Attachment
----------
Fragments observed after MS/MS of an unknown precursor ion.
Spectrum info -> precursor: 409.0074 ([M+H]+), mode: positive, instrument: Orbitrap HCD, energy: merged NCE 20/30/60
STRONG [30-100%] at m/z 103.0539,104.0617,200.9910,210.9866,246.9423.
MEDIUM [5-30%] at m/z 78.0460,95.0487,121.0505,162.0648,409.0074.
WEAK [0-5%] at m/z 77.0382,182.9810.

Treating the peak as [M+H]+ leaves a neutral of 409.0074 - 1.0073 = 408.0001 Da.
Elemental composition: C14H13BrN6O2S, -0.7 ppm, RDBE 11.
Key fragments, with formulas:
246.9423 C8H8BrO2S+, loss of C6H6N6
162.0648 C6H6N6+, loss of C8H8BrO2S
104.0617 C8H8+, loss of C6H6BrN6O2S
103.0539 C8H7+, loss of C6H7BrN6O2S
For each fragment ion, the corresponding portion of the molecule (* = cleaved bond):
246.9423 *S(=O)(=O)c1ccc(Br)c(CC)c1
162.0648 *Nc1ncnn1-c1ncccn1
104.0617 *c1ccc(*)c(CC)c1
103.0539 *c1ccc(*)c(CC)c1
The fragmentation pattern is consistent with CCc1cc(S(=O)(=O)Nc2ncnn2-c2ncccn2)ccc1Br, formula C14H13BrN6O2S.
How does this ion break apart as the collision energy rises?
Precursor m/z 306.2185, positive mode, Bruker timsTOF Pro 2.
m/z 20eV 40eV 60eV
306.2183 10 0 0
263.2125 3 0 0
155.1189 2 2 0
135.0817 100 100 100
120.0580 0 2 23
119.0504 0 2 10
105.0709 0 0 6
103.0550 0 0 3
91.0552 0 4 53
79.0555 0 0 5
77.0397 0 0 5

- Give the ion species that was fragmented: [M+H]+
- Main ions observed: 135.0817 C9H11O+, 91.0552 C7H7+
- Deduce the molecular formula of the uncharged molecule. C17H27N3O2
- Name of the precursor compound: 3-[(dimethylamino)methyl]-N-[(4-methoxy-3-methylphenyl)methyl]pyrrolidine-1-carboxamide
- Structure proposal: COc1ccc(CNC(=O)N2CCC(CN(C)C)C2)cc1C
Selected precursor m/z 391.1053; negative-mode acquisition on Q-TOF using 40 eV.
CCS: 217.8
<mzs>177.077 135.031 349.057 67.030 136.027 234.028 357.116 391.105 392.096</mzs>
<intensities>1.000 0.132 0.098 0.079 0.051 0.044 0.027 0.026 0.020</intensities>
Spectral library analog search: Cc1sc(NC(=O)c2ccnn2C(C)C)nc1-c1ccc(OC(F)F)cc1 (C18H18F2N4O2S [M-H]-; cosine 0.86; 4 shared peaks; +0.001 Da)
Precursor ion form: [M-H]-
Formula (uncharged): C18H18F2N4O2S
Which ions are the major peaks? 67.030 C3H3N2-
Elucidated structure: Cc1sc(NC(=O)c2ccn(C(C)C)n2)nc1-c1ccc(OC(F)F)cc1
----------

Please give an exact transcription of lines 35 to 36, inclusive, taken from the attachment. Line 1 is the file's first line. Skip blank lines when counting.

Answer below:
- Deduce the molecular formula of the uncharged molecule. C17H27N3O2
- Name of the precursor compound: 3-[(dimethylamino)methyl]-N-[(4-methoxy-3-methylphenyl)methyl]pyrrolidine-1-carboxamide